In light of the recent developments with Silicon Valley Bank and Credit Suisse, many clients have asked us if emerging markets banks have exposure to similar risks. The answer, as we explain in this and a related article, Why Leading EM Banks Don’t Present the Same Risks SVB and Credit Suisse, is a resounding “No.” Emerging markets banks, in fact, have more growth opportunities and less risk exposure than many of their developed markets counterparts, including those that do not face the challenges confronted by Silicon Valley Bank and Credit Suisse.
Overall, banking is not an industry in which we see sizable growth opportunities for long-term investors. In general, banking, or any lending business based on leverage, is fraught with credit, liquidity, and regulatory risks. Substantial credit or asset impairment losses, for example, can wipe out a bank’s equity or capital. That can make the business unsustainable unless there is a substantial capital injection. Overall, these risks make banks relatively unattractive compared with the other sectors in which Sands Capital has historically invested. Still, there is a considerable difference between the growth prospects of emerging markets (EM) versus developed markets (DM) banks.
In the developed markets, banking is mostly a mature industry that sells commoditized products and services. In most emerging markets, however, the very low rates of penetration for financial services create secular growth opportunities for banking and other financial services firms. A disproportionate share of the value created tends to be captured by a select number of leading institutions that have superior brands, strong distribution capabilities, a diverse array of products, significant capital, and high-caliber management teams. All these advantages have, over a long period, generally delivered above-average growth for the banking industry in emerging markets, with sustainable competitive moats for the region’s leading banks.
The Persistent Challenges for DM Banks
In developed markets, the combined effects of slow gross domestic product growth and high credit penetration now limit the growth opportunities for many banks’ lending operations. The maturity of the financial systems in developed countries also creates substantial room for competitors to offer some of the core services that banks have traditionally offered. Loans can be acquired from the bond market, shadow banks, and other financial intermediaries, while deposits can be directed to money market funds, investment assets, or insurance products. The result of these combined factors is that DM banks do not have an underlying secular growth trend that can support their businesses. Instead, DM banks rely more heavily on financial engineering to drive their growth.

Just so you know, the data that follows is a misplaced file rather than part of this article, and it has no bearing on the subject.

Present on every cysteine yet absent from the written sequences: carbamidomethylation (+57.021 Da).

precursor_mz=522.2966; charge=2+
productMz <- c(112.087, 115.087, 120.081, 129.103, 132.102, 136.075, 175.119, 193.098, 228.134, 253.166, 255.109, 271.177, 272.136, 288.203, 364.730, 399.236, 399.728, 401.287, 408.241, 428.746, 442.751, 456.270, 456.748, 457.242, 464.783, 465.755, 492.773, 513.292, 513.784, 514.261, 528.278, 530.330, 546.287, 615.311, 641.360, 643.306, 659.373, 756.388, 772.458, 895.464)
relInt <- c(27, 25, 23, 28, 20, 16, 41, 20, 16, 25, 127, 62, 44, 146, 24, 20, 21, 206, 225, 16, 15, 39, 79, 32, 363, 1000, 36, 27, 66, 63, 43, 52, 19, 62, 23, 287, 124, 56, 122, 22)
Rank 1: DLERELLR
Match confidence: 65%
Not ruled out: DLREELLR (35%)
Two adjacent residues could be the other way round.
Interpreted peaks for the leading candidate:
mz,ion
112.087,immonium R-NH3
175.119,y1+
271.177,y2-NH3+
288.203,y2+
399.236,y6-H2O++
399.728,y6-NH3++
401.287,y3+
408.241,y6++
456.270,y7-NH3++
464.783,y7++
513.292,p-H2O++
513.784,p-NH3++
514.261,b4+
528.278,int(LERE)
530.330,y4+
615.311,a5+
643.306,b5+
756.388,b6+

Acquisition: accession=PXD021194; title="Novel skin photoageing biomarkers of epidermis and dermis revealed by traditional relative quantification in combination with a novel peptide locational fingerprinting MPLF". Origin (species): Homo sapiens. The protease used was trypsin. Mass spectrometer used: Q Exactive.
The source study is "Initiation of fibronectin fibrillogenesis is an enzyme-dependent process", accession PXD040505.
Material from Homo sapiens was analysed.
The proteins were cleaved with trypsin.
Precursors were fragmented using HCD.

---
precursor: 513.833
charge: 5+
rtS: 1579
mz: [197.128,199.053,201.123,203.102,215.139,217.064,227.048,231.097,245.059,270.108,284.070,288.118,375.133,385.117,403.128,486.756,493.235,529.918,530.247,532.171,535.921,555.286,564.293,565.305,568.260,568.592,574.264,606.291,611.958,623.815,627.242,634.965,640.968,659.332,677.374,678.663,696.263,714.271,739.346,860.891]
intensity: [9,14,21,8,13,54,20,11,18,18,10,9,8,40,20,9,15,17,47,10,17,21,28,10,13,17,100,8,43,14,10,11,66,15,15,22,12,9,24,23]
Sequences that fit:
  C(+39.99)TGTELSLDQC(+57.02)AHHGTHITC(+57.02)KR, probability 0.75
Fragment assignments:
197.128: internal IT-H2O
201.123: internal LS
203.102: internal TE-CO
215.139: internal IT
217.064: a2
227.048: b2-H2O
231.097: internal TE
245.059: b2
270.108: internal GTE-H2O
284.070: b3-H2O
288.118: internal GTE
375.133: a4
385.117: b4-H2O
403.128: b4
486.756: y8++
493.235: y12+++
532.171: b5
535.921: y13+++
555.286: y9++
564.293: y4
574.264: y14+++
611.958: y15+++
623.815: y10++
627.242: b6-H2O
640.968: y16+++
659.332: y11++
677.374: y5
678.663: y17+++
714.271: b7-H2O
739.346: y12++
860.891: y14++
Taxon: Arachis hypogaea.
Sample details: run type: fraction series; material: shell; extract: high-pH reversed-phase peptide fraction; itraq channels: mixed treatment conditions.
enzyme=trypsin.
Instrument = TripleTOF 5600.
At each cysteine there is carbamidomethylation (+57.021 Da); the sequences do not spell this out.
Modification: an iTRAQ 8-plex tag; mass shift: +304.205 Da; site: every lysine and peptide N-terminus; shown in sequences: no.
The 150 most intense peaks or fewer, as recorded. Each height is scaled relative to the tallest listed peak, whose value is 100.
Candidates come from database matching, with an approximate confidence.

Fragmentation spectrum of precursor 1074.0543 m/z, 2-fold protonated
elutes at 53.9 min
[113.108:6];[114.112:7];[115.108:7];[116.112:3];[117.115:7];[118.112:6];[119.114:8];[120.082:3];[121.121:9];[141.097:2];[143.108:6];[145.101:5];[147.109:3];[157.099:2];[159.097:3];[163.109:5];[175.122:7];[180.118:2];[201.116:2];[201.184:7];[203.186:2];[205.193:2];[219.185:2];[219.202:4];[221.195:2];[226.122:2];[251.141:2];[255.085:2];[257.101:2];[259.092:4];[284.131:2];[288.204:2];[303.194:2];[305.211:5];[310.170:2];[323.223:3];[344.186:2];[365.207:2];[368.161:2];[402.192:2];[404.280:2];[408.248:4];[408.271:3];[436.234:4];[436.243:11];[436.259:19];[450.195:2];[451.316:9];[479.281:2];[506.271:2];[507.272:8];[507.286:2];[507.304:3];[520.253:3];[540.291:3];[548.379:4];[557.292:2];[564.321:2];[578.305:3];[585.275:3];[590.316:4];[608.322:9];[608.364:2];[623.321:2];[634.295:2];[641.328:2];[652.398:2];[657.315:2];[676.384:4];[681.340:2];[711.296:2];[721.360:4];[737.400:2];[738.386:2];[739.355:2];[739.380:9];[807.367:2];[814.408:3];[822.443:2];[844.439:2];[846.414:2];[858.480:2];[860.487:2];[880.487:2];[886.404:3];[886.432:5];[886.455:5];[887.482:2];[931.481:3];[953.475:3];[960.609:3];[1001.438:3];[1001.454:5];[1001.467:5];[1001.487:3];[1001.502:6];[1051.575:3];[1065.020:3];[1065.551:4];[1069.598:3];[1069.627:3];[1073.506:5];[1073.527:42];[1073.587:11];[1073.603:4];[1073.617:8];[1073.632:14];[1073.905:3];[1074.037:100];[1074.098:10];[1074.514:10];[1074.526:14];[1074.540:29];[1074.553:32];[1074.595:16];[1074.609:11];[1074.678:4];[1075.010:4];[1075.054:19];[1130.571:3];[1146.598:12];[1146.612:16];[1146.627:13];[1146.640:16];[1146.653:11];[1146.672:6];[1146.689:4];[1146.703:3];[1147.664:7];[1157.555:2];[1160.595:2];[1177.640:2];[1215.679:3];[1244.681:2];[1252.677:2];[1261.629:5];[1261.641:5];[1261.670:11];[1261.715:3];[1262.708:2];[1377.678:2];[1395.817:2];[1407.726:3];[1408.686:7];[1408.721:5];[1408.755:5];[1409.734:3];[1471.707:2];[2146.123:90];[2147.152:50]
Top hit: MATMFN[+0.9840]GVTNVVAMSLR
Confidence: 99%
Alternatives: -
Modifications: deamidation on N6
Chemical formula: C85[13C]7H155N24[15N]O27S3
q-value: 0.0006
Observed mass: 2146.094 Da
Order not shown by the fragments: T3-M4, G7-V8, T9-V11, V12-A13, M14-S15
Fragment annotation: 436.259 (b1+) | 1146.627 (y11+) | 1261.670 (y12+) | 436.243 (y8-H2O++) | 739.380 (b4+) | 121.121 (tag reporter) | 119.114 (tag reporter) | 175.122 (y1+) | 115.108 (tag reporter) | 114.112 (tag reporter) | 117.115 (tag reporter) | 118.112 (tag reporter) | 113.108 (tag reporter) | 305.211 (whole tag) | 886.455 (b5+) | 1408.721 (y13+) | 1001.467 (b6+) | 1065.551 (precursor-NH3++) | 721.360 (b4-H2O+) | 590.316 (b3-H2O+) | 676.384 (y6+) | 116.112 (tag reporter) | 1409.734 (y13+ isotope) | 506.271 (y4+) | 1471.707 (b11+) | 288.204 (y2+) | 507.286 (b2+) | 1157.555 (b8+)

The Benefits of a Less Mature Banking Sector in EM
The situation is far different for banks in emerging markets. In many EM countries, the baseline economic growth rate exceeds 5 percent annually, and credit penetration is often substantially below the level seen in DM countries (see exhibit below.) The opportunities to provide access to basic financial services—such as credit, savings, payment mechanisms, and wealth management—can deliver secular growth for the banking industry in these markets. The fact that these markets are still in the early stages of access to financial services can create a foundation for sustainable earnings growth because, as the leading EM banks are likely to grow by simply focusing on the core banking functions of taking deposits and issuing credit.
Much Lower Levels of Debt Penetration in Emerging Markets
In India, for example, even after decades of double-digit retail loan growth, household credit penetration, as a percentage of GDP, is just 35 percent, compared with about 75 percent in the United States. Additionally, in emerging markets, there are very few alternatives to the major banks that can meet customers’ savings and borrowing needs. This concentrates the secular growth opportunity into the hands of the leading banks, which are able, in turn, to leverage their superior scale, brand equity, and capital to benefit disproportionately from these markets’ growth potential. The result is often a set of large banks with significant profitability and growth relative to their DM peers. These large EM banks can also take less risk. They do not need to expand into complex and esoteric financial activities to create long-term value for their shareholders.
 Source: RBI Database, HDFC Reporting, as of December 31, 2022.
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Silicon Valley Bank and Credit Suisse were not held in any Sands Capital strategies and is referenced for illustrative purposes only.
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